Why do I love The Meads Of Asphodel so goddamn much? Why should you check them out if you haven't yet, or revisit them if you did previously and didn't care much for them? I think it's really just because few bands capture such a high level of honesty and accuracy with their lyrics, while also combining so many disparate styles into a singular, cohesive whole without being too messy or allowing the train to fly straight off the tracks. My enjoyment of the band is without question owed at least in part to me being a shameless nerd for any and all things history, but I would also like to think that even those not too into history can appreciate the work, time, and boundless passion Metatron puts into crafting his lyrics and the thematic concepts behind Meads albums. My love of the music also probably reflects an early upbringing on jazz and the subsequent love for crazy, multidimensional music I came to have as a result, but similarly, I would like to think that anyone who admires high level songwriting could come to appreciate the subtle complexities and layers of the music of The Meads Of Asphodel.
Call me a fanboy for this band, but it's a badge I've worn proudly and will continue to wear for as long as they remain in existence. I can only hope that with this article, and peeling back the veil on the mysteries of their lyrical and musical depth, I've encouraged some people to investigate the band who otherwise may not have considered doing so.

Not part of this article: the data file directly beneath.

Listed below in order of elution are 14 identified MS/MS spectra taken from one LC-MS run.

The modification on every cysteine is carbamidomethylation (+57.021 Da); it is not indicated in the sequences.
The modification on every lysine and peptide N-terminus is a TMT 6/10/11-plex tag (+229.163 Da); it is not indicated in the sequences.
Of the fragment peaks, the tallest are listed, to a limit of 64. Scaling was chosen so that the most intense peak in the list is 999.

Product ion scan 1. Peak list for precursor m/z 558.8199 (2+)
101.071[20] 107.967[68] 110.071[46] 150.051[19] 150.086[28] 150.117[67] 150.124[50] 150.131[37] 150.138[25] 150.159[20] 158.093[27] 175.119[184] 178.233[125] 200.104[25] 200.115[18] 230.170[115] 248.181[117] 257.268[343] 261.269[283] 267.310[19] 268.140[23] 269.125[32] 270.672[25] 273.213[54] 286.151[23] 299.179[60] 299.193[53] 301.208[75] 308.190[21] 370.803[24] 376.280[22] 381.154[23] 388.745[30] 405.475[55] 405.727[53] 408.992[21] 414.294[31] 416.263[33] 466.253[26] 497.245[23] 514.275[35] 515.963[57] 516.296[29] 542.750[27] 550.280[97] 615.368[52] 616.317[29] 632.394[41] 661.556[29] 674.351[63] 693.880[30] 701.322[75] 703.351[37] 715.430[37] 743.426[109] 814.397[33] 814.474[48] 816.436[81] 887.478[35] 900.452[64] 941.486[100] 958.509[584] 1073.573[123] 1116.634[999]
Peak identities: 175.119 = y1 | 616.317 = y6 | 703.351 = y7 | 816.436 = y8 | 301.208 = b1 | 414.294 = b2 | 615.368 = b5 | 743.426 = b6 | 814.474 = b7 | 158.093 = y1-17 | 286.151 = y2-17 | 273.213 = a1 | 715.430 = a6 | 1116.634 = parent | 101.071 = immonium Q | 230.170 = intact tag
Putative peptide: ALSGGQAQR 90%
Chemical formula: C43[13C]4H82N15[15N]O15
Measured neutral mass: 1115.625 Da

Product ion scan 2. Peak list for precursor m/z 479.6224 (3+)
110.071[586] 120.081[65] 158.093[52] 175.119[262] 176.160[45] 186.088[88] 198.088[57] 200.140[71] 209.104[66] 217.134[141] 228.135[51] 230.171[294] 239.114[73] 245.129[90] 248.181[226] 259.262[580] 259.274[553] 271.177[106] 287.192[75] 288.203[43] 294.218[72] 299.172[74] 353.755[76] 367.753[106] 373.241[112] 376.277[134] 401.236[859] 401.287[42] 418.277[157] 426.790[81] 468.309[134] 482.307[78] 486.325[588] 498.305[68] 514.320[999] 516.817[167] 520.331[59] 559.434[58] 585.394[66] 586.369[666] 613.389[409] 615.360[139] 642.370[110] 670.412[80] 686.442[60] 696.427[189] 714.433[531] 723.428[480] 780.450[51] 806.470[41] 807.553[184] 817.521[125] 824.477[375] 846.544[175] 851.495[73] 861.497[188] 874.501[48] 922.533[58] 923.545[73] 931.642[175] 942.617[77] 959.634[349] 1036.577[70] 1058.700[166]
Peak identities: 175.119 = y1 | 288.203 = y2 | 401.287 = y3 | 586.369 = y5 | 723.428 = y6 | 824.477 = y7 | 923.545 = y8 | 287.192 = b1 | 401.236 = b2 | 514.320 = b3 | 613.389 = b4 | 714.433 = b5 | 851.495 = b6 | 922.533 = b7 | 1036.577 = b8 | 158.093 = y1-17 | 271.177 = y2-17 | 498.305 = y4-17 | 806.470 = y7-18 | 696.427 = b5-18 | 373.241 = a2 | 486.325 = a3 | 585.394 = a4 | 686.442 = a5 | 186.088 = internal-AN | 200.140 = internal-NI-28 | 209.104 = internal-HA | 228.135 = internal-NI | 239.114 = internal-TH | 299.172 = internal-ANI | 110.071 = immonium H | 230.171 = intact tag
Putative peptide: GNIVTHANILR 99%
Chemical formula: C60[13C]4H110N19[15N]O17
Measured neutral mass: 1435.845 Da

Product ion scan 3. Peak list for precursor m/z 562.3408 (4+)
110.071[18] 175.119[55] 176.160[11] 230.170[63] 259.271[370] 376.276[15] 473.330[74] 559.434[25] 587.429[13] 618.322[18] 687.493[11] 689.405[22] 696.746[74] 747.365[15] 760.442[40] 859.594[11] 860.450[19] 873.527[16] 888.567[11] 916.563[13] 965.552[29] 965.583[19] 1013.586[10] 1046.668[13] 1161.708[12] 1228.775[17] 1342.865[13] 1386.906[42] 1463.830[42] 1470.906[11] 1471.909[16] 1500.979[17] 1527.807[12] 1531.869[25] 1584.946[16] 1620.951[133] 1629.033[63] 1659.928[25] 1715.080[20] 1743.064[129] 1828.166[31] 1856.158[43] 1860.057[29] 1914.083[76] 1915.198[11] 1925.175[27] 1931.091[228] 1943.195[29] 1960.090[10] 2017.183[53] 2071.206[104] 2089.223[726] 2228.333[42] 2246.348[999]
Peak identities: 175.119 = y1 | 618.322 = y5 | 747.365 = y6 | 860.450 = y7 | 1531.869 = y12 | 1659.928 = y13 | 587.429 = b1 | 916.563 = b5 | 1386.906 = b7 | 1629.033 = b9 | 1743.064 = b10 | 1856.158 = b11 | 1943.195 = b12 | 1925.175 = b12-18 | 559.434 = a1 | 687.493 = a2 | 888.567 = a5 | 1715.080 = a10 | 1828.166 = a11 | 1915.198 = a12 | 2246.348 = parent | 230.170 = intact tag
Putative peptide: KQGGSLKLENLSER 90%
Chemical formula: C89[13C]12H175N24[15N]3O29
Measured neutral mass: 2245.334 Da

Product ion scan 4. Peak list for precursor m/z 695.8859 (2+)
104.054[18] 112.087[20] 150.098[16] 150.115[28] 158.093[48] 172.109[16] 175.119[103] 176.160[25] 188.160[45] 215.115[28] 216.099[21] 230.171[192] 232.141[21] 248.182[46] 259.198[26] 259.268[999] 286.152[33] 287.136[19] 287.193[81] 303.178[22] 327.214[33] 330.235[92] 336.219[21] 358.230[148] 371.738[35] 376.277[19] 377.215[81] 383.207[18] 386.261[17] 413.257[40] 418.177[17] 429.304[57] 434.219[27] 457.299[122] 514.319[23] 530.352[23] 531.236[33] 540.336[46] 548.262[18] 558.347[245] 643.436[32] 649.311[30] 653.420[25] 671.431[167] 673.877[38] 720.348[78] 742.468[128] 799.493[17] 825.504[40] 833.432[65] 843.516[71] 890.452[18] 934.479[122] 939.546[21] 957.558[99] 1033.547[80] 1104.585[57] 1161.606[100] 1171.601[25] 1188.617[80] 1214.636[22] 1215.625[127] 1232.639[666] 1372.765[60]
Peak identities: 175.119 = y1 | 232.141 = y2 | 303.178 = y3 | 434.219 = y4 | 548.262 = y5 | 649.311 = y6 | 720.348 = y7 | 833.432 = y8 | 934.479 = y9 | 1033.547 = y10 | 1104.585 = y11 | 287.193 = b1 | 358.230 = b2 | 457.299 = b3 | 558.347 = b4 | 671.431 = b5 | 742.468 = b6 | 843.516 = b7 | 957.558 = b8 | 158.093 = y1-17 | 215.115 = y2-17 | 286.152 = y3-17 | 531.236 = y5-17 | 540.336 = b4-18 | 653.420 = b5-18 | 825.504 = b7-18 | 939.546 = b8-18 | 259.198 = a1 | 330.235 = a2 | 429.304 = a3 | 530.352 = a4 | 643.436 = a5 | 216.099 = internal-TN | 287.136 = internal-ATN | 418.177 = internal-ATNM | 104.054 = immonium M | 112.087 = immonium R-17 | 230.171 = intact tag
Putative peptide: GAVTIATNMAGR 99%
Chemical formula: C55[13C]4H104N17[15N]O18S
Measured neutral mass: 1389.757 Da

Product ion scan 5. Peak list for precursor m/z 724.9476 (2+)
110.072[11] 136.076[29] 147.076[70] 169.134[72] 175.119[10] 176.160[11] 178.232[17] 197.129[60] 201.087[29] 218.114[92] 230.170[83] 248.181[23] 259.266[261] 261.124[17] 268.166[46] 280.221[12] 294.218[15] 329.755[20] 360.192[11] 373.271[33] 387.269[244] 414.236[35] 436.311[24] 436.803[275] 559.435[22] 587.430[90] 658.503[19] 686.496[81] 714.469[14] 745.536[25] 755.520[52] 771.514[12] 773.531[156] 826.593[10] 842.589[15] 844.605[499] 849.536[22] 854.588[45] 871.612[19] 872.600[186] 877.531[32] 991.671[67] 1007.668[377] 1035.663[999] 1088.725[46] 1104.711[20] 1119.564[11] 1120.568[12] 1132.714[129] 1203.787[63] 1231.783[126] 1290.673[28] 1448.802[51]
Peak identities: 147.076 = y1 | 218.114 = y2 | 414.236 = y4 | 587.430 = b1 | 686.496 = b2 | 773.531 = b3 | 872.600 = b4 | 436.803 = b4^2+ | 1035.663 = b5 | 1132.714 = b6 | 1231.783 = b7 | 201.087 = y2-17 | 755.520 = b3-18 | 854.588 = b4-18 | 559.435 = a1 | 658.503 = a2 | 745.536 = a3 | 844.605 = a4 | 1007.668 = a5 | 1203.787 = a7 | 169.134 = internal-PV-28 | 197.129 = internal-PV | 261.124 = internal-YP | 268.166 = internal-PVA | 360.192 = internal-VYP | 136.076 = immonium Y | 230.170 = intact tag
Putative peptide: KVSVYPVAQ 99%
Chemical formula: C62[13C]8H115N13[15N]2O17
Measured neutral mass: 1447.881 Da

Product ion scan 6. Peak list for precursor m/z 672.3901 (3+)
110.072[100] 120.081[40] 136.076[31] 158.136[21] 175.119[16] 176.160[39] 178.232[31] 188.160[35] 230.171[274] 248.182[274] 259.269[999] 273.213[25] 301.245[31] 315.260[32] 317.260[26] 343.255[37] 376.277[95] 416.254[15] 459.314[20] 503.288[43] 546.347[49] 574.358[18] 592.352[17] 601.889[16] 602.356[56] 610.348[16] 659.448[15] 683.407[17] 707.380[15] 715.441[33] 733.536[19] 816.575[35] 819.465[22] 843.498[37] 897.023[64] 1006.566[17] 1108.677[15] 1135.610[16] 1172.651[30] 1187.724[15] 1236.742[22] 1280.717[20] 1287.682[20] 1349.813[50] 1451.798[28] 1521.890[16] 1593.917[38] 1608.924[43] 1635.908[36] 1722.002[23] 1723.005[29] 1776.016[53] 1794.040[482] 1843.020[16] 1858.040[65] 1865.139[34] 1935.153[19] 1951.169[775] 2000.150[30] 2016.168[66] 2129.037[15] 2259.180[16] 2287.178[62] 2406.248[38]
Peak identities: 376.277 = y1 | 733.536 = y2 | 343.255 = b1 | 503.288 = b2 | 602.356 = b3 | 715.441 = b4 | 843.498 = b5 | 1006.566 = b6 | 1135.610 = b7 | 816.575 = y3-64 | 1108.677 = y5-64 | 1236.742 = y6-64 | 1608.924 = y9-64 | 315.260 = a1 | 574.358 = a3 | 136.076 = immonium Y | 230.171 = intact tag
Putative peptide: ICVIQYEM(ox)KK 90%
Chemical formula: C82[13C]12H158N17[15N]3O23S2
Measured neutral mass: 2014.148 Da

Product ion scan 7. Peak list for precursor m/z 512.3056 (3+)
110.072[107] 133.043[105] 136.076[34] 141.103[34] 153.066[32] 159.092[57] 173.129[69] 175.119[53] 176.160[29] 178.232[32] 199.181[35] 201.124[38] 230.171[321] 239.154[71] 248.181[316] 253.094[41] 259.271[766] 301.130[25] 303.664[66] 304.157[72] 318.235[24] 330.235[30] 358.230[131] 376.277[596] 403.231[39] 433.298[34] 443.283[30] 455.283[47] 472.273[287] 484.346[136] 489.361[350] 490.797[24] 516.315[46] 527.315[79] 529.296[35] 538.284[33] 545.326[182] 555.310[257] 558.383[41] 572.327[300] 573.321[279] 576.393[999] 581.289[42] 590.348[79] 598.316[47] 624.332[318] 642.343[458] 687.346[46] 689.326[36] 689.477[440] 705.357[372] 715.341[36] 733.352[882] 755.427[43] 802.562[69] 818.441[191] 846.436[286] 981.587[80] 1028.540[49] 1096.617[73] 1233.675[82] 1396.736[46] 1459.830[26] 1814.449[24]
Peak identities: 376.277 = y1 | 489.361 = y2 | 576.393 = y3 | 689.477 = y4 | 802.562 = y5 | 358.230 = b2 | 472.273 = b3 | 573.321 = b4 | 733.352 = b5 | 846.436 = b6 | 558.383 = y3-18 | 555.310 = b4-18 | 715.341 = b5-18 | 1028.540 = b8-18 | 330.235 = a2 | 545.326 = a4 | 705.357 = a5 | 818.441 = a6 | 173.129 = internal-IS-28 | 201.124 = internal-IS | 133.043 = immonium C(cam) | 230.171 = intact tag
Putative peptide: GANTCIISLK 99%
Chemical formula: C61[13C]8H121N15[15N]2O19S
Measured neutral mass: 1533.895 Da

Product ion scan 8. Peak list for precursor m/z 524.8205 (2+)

If you are interested in digging deeper with The Meads Of Asphodel, you may want to check out...
1. The Murder Of Jesus The Jew and Sonderkommando Codices: Massive in depth essays written by Metatron explaining the concepts and inspiration behind the lyrics for these two albums in an amazing level of detail.
2. The Meads Of Asphodel - Life In The Shadows: An excellent, three part documentary on the band put out around the time of recordings for The Murder Of Jesus The Jew. Goes deeply into the history of the band and their lyrical and musical inspirations.
3. The Meads Of Asphodel - A Glimpse Into The Sonderkommando: Another, briefer documentary released around the time of recordings for Sonderkommando, that serves much of the same purpose.
4. The Meads Of Asphodel Bandcamp: Most releases are up on here. Some are missing, but those absent ones can probably be found elsewhere via a quick Google search.
5. The Meads Of Asphodel - Metatron Interview: An excellent, thoroughly intriguing interview with Metatron, conducted by yours truly. He's heard it about a billion times already, but I extend my thanks to him once again for taking the time out for it.
I hope you all enjoyed this one. Forever we shall remain... high in Heaven, stoned in Hell.
||Written on 03.01.2017 by Comforting the disturbed and disturbing the comfortable since 2013.|